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February 26, 2017
18th Century John Hunter

John Hunter (1728-1793)

A treatise on the blood, inflammation, and gun-shot wounds. London, G. Nicol, 1794

A treatise on the blood, inflammation, and gun-shot wounds. London, E. Cox, 1812

John Hunter
Portrait of John Hunter
Portrait of John Hunter
Cesalpino Andrea Cesalpino Andrea

John Hunter was a British surgeon and anatomist and is regarded as one of the most distinguished physicians of the 18th century.  John Hunter had a great interest in comparative anatomy and pathology. He believed in clinico-pathological correlation and performed many autopsy examinations.

His first work entitled, "The natural history of the human teeth," was published in 1771. Hunter studied venereal diseases extensively and published his monograph, "On venereal disease,"  in 1786.

Hunter made significant amount of observations and experimentation on the physiology of cardiovascular system, wound injuries, healing and inflammation and on gunshot wounds. His writings were collected in "A treatise on the blood, inflammation, and gun-shot wounds"  which appeared in 1794, one year after his death. This authoritative work is divided into 4 sections:

1) Study of the blood and coagulation, and the structure and function of the cardiovascular system

2) Wound injuries and healing, and fundamental principles of inflammation, suppuration and granulation

3) Treatment of abscesses

4) Gunshot wounds and their treatment

In the section 1, John Hunter described the anatomy of the heart and the cardiac valves. He explained the complex nature of the atrioventricular valves, and provided the physiologic role of the subvalvular apparatus. He was also the first to report following a series of experimentation that the right-sided valves were less efficient than the left-sided ones. John Hunter pressurized the aorta and the pulmonary artery with fluid. He observed that on the left side, both the aortic and mitral valves remained competent whereas on the right side, the pulmonary and tricuspid valves became regurgitant. The entire text entitled, "Of the heart,"  is displayed here.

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He was also among the first authors to provide a functional description of the aortic valve in systole and diastole. In his text, Hunter wrote:

"...I have above observed, that the area described by the valves is the same with the artery, when that vessel is in its systole, their outer surface lining the inner surface of the artery ; but the artery being elastic, its diameter becomes larger when the blood flows into it ; and the valves being inelastic, their loose margins, or edges, are brought more into straight lines across the area of the mouth of the artery, and nearer to each other, so as to make an equilateral triangle. Thus they are fitted to catch the returning blood ; and the artery re-acting with considerable force on the blood, presses on the valves, so as to push them inwards: these having no pressure on the side next the heart become convex on this side, shutting up entirely the mouth of the artery. Here then is an effect arising naturally out of a variety of causes, viz. the oblique direction of the valves ; their want of elasticity ; the elasticity of the artery ; and the dilatation of the artery ; so that the return of the blood does not open the mouths of the valves, and in that way, shut up, the mouths of the artery."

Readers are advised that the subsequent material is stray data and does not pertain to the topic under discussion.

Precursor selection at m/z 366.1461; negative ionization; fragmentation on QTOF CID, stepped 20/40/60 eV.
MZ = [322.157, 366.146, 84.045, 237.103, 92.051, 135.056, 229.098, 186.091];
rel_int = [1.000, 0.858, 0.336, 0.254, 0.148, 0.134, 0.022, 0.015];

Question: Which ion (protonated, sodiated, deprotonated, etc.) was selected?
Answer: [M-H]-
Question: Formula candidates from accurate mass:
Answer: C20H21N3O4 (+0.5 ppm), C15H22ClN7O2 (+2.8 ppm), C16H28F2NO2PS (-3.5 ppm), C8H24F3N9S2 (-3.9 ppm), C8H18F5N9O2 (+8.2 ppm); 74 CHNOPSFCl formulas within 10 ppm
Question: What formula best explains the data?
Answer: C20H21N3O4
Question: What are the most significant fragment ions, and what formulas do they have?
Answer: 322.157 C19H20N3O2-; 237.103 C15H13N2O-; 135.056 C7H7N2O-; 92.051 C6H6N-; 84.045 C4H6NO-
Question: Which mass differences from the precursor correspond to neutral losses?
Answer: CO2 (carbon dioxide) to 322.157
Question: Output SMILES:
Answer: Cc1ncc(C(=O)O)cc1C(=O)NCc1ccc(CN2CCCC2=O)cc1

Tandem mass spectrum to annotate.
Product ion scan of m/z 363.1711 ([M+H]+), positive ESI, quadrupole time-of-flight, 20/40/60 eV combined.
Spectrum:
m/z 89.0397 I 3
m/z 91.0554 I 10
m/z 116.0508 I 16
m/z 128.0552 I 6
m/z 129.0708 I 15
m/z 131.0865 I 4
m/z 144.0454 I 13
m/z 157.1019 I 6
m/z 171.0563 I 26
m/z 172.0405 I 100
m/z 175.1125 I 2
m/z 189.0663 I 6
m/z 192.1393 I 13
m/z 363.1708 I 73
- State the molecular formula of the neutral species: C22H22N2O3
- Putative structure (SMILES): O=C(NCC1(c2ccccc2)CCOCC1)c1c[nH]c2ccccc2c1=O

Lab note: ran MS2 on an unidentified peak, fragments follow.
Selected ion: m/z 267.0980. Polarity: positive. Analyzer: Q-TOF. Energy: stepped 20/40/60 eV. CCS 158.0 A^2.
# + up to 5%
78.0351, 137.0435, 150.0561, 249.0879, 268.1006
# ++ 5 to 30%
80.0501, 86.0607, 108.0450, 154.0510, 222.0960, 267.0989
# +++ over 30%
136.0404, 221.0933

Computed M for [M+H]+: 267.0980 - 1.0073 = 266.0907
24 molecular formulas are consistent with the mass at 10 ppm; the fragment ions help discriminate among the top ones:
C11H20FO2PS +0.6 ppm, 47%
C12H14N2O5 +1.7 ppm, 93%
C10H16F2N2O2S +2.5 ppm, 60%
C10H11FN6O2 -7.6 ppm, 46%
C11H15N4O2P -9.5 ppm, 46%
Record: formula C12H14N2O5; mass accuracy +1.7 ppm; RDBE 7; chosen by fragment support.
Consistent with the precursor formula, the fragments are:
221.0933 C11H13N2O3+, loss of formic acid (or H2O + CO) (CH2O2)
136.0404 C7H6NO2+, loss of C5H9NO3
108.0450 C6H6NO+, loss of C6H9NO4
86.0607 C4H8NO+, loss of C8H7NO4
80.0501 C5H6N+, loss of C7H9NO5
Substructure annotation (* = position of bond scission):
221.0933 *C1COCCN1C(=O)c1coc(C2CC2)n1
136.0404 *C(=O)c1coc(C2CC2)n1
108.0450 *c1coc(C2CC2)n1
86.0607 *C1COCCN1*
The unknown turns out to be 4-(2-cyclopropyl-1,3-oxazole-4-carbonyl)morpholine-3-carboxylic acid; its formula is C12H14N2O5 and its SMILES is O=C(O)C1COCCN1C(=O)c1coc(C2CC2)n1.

The entire text entitled, "Valves of arteries," is displayed here. The text was illustrated with two figures.

"Figure I: shews the artery in its systole, with the three valves, nearly close to its sides. The two black dots are designed to represent the mouths of the coronary arteries, now covered by the valves.

Figure II: shews the artery in its diastole, where the three valves run nearly into straight lines, making an equilateral triangle of the area of the aorta, ddd. But as their edges are rounded, and the bodies of the valves make a curve in wards, they by these means fill up in part this triangle space, as is seen at f ; and the corpora-sesamoidea, fill up the other part at e. In this way the whole of the area of the artery is filled up."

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Regarding cardiac pathology, he reported a case of bisuspid aortic valve in 1764. His museum also contained several specimens of aortic and mitral valve diseases (mostly aortic valve). He also described cases of congential heart disease such as ventricular septal defect, pulmonary stenosis, and ductus arteriosus. Finally, similar to his other contemporaries, he observed cases of pericarditis, cardiac enlargement and aortic aneurysms.


Kobler J. The reluctant surgeon. A biography of John Hunter. New York, Doubleday, 1960

Keele KD. John Hunter's contributions to cardiovascular pathology. Ann R Coll Surg Engl 1966;39(4):248-259

Proufit WL. John Hunter: On heart disease. Br Heart J 1986;56:109-114

Skandalakis M, Skandalakis JE. Profiles in cardiology: John Hunter. Clin Cardiol 1992;15:134-135


Matthew Baillie Antonio Scarpa